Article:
Very close to the State University of Saint Petersburg, where we had our meetings a while back, stands the Zoological Museum, or, to use its full name, the Zoological Museum of the Zoological Institute of the Russian Academy of Sciences. Entry is a bit pricey, but we were treated to a free visit by the wonderful organizers of our conference. I was keen to visit because the museum has the only stuffed and mounted adult mammoth in the world, and, according to Wikipedia, it’s also one of the ten largest natural history museums in the world. The museum’s own site notes that it has over 17 million specimens, of which about half a million are on display. And yes, the museum is huge, and there’s a lot to see.
The museum was begun from specimens collected by Peter the Great, and its formal inception was in 1724. As you enter the museum, you see on your left three of Peter’s own specimens, and I’m told that these represent his pets—two dogs and a horse—stuffed and mounted. Those of you who can read Russian might tell us whether the sign verifies this (click once to make large, twice to make real large). The taxidermy leaves a bit to be desired:
A bit further in are three cetacean skeletons hanging from the ceiling (I don’t have notes on what they are), and each has one of my favorite bits of evidence for evolution: the vestigial pelvis. I managed to get all three vestigial pelvises (pelvi?) in one shot, so here is ineluctable proof of common descent:
Much of the collection consists of stuffed and mounted animals. It was, of course, the custom in 17th and 18th century zoology to simply kill everything and bring it back from foreign places. What is striking about the Russian museum is how many things were killed en masse and exhibited together, including bunches of penguins and baby felids! Fortunately, sensibilities have changed.
I transliterated the animal below from Cyrillic as “leopard” (actually “gepard”), but the species name on the case and the animals’ appearance show clearly that these are cheetahs. I guess the Russian word for “cheetah” is “gepard.”
Kitteh carnage is rampant, and sad:
Of course the highlight of the museum is its unique collection of mammoth fossils and subfossils. (“Subfossils” are old remains of animals and plants that have not been fully fossilized—that is, in which the hard parts haven’t yet been replaced by minerals.These contain organic material.) Several of the mammoths were famously preserved with flesh and hair largely intact because their remains were entombed in permafrost. And it is a true fact that mammoth flesh was served as canapés at a dinner at the Explorer’s Club in New York in 1951 (see footnote 3 in WEIT).
This is the world’s only stuffed and mounted adult mammoth—mounted in the position in which it was found:
There were several species of mammoth, all in the genus Mammuthus. Wikipedia gives the animal’s etymology: “The word mammoth comes from the Russian мамонт (mamont), probably in turn from the Vogul (Mansi) language, mang ont, meaning ‘earth horn.'” The first remains date to about 5 million years ago, and mammoths lived right into historical times: a population in Alaska went extinct only about 4,000 years ago. The animals are notable for their dense coat of fur (DNA sequencing of “color” genes has suggested that some of them may have been blonde, since they carried mutant genes identical to those causing light hair in humans and other mammals). The reasons for their extinction is unclear: it may have been hunting by humans, climatic change, disease, or, more likely, a combination of several factors.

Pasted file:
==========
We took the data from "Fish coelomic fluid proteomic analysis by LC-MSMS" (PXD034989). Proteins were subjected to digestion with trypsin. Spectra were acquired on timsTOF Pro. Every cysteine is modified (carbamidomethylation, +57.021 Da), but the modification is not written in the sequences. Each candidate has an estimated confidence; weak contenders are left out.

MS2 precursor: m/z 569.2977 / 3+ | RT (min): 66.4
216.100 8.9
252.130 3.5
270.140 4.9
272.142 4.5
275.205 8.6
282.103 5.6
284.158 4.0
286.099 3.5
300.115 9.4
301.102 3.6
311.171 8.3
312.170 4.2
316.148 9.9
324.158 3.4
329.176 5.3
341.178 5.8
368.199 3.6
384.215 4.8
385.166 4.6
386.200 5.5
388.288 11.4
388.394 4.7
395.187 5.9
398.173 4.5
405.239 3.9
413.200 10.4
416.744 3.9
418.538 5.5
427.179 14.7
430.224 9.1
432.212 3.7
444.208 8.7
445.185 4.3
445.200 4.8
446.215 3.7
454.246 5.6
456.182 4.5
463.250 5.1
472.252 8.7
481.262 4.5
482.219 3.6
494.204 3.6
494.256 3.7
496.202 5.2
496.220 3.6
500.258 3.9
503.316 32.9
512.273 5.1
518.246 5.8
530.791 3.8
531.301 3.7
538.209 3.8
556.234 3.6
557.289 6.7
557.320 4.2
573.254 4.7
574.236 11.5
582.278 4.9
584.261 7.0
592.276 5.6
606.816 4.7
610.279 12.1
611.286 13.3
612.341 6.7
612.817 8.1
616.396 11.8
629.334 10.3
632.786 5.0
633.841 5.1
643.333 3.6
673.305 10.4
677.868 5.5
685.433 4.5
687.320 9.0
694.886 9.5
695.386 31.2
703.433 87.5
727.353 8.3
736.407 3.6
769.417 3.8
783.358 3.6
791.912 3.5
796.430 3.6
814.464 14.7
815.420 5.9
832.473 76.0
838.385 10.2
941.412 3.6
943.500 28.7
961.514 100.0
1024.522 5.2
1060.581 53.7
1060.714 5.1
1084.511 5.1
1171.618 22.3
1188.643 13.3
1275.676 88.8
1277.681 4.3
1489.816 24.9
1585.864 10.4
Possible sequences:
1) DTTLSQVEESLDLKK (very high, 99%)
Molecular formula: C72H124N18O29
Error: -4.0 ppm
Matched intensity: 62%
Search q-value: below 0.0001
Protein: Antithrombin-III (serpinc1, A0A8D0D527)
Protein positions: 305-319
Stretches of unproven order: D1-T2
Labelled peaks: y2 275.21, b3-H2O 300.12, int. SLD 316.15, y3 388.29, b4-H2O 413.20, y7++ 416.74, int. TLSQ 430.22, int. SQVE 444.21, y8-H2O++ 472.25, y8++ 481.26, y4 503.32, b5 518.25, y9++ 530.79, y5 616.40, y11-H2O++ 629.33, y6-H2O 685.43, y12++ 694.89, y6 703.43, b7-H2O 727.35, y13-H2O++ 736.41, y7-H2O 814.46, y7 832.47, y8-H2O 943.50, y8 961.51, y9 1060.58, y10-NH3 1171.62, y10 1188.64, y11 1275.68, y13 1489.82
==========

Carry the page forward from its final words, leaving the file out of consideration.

My Russian colleagues pointed out with much merriment that the mammoth’s penis was also preserved, and a large one it is, too! It’s the big flat thing sticking out below:
There are several well-preserved baby mammoths as well, one completely covered with hair:
The tusks of the mammoth skeleton were so long that I couldn’t get them in the picture:
Mammoth teeth are amazing, clearly adapted for a herbivorous diet, and one that required grinding. These guys ate more than just leaves: probably grass, which is a tough thing to eat since it contains a lot of silicon that wears down teeth.
The Illinois State Museum says this about the teeth (mammoth fossils are also found in the midwestern U.S.):
The teeth of mammoths are quite distinctive. They are composed of a set of compressed enamel plates that are held together with cementum. These cemented plates make a very tall, strong, and wear-resistant tooth. After a tooth erupts from the gum cavity, the mammoth uses it in grinding coarse vegetation like grass. This use causes the tooth to develop a flat top with low enamel ridges where the plates have been worn.
The tall structure of these hypsodont (shallow-rooted) teeth make them very resistant to wear. [JAC: horse teeth are also hypsodont.] This is important because mammoths are thought to have been primarily grass-eaters. Grass is a very hard material to eat. It has small pieces of silica (a glass-like substance) in its leaves. These pieces of silica act like sandpaper grit and would wear away a less resistant tooth very quickly.
If you’re feeling flush, you can buy woolly mammoth teeth (and other remains) here.
The museum also has the preserved head of a woolly rhinoceros (Coelodonta antiquitatis), another hairy Eurasian species that went extinct in historical times, in this case about ten thousand years ago:
And, just to bring us back to living species, here’s a photograph of a hooded crow (Corvus cornix) that I took at the Peterhof. In central Europe they form a hybrid zone with the carrion crow (Corvus corone), whose range is in the more western parts of Europe. I remember when the two species were considered just two “races” (or “subspecies”) of a single species, but that’s changed in the last few decades.
What a lovely bird this is! (I know it’s a common bird to many Europeans, but it’s not a sight I’m used to):